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The Works of Francis Parkman: Count Frontenac and New France under Louis XIV
Vista de fragmentos - 1897
affairs Albany allies answer appeared arms arrived attack authorities Barre bishop brought called Canada Canadian canoes carried cause charge chief colony command council coureurs de bois danger demanded Denonville Docs Dongan Duchesneau enemy England English father fight fire five followed force four France French friends Frontenac gave give given governor hands head honor hope hundred Hurons Illinois Indians intendant interest Iroquois Jesuit killed King La Barre Lake late leave letter Louis Madame master means meet Mémoire Michilimackinac Ministre Mohawks Monsieur Montreal never Novembre officer once Onondaga Onontio opened party passed peace Perrot persons present prisoners promised Quebec reached received rest says seized Senecas sent soldiers soon subjects taken tion told took town trade treated tribes troops villages warriors whole wrote York
Página 111 - Yonnondio, our women had taken their clubs, our children and old men had carried their bows and arrows into the heart of your camp if our warriors had not disarmed them and kept them back, when your messenger, Ohguesse, came to our castles. It is...
Página 109 - Then he recounted the offences of the Iroquois. First, they had maltreated and robbed French traders in the country of the Illinois ; " wherefore," said the governor, " I am ordered to demand reparation, and in case of refusal to declare war against you." Next, " the warriors of the Five Nations have introduced the English into the lakes which belong to the king my master, and among the tribes who are his children, in order to destroy the trade of his subjects, and seduce these people from the obedience...
Página 23 - Your assembling of the inhabitants to take the oath of fidelity, and your division of them into three estates, may have had a good effect for the moment ; but it is well for you to observe that you are always to follow, in the government of Canada, the forms in use here ; and since our kings have long regarded it as good for their service not to convoke the...
Página 62 - The bishop, the ecclesiastics, the Jesuit fathers, the Supreme Council, and, in a word, everybody, complain of you; but I am willing to believe that you will change your conduct, and act with the moderation necessary for the good of the colony.
Página 162 - Journal. The old Seneca, on being shown a map of the locality, placed his finger on the spot where the fight took place, and which was long known to the Senecas by the name of Dyagodiyu, or "The Place of a Battle.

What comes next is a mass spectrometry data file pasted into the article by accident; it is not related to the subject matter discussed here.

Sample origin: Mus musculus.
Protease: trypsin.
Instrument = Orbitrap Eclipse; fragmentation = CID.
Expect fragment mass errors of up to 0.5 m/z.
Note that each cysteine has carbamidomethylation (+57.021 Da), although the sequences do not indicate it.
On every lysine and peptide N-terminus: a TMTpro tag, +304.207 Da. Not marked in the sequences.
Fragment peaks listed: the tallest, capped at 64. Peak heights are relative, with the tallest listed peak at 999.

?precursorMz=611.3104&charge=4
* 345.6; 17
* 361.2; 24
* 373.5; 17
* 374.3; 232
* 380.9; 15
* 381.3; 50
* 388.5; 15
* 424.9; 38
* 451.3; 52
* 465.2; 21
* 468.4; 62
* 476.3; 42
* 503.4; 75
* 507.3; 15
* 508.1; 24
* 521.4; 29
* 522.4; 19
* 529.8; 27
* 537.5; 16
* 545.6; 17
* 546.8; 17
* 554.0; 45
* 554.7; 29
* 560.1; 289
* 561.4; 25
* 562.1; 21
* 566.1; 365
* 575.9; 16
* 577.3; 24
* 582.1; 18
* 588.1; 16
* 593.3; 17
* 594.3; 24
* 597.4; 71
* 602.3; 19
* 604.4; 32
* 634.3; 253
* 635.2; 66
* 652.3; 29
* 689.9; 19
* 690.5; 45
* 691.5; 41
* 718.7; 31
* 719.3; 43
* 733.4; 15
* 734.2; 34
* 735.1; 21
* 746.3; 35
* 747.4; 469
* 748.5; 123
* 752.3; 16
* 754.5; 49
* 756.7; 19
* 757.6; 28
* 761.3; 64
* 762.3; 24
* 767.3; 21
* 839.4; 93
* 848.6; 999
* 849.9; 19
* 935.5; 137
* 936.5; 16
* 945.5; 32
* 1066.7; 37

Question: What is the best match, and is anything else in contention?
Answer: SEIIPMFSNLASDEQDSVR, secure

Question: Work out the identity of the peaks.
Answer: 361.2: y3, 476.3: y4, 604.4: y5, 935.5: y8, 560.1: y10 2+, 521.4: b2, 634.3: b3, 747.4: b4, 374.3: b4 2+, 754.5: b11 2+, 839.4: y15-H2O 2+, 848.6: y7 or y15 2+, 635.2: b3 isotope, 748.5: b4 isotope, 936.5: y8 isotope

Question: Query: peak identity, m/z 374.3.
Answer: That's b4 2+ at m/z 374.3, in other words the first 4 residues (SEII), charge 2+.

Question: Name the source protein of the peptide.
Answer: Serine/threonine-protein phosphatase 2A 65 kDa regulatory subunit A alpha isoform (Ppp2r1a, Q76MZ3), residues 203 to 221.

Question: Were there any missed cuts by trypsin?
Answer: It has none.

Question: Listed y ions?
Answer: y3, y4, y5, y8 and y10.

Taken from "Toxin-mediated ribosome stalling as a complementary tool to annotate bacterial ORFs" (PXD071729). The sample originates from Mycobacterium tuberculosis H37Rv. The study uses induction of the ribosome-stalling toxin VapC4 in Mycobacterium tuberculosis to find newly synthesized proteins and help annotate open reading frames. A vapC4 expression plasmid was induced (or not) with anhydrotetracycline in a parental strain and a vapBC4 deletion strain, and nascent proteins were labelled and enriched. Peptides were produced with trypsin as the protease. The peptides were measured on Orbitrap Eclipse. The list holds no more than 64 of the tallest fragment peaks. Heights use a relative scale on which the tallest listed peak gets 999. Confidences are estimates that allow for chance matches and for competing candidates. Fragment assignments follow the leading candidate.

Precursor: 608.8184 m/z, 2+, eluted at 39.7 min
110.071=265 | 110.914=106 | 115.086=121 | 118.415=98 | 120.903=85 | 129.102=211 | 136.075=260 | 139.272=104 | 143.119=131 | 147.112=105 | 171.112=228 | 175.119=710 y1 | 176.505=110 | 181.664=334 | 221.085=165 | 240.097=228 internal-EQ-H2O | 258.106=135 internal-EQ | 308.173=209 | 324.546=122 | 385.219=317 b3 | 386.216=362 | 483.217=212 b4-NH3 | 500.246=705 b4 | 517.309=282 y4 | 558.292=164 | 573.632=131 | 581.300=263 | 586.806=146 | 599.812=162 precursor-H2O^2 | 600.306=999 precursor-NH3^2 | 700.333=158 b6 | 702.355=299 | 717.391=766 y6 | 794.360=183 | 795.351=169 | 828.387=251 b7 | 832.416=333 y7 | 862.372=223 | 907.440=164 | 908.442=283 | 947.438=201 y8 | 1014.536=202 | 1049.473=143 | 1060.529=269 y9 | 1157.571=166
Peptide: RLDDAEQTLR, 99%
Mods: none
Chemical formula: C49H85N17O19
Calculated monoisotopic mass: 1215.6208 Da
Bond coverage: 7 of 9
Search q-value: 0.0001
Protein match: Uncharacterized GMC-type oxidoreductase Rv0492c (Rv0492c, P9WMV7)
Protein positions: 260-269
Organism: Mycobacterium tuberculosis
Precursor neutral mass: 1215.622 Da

Página 207 - Brother Kinshon, we hear that you mean to send soldiers against the Indians to the eastward ; but we advise you, now that we are all united against the French, to fall upon them at once. Strike at the root : when the trunk is cut down, all the branches fall with it. " Courage, Corlaer ! courage, Kinshon ! Go to Quebec in the spring ; take it, and you will have your feet on the necks of the French and all their friends.
Página vi - English-speaking races in America would have been more than endangered. Under the rule of Frontenac occurred the first serious collision of the rival powers, and the opening of the grand scheme of military occupation by which France strove to envelop and hold in check the industrial populations of the English colonies. It was he who made that scheme possible. In " The Old Regime in Canada," I tried to show from what inherent causes this wilderness empire of the Great Monarch fell at last before a...
Página v - the most remarkable man who ever represented the crown of France in the New World. From strangely unpromising beginnings, he grew with every emergency, and rose equal to every crisis.
Página 131 - India rum to be sent to the Long House. " Think you that religion will make any progress, while your traders supply the savages in abundance with the liquor which, as you ought to know, converts them into demons and their wigwams into counterparts of hell?" One seems to see the Irishman's tongue curl under his cheek as he replies, " Methinks our rum doth as little hurt as your brandy, and in the opinion of Christians is much more wholesome.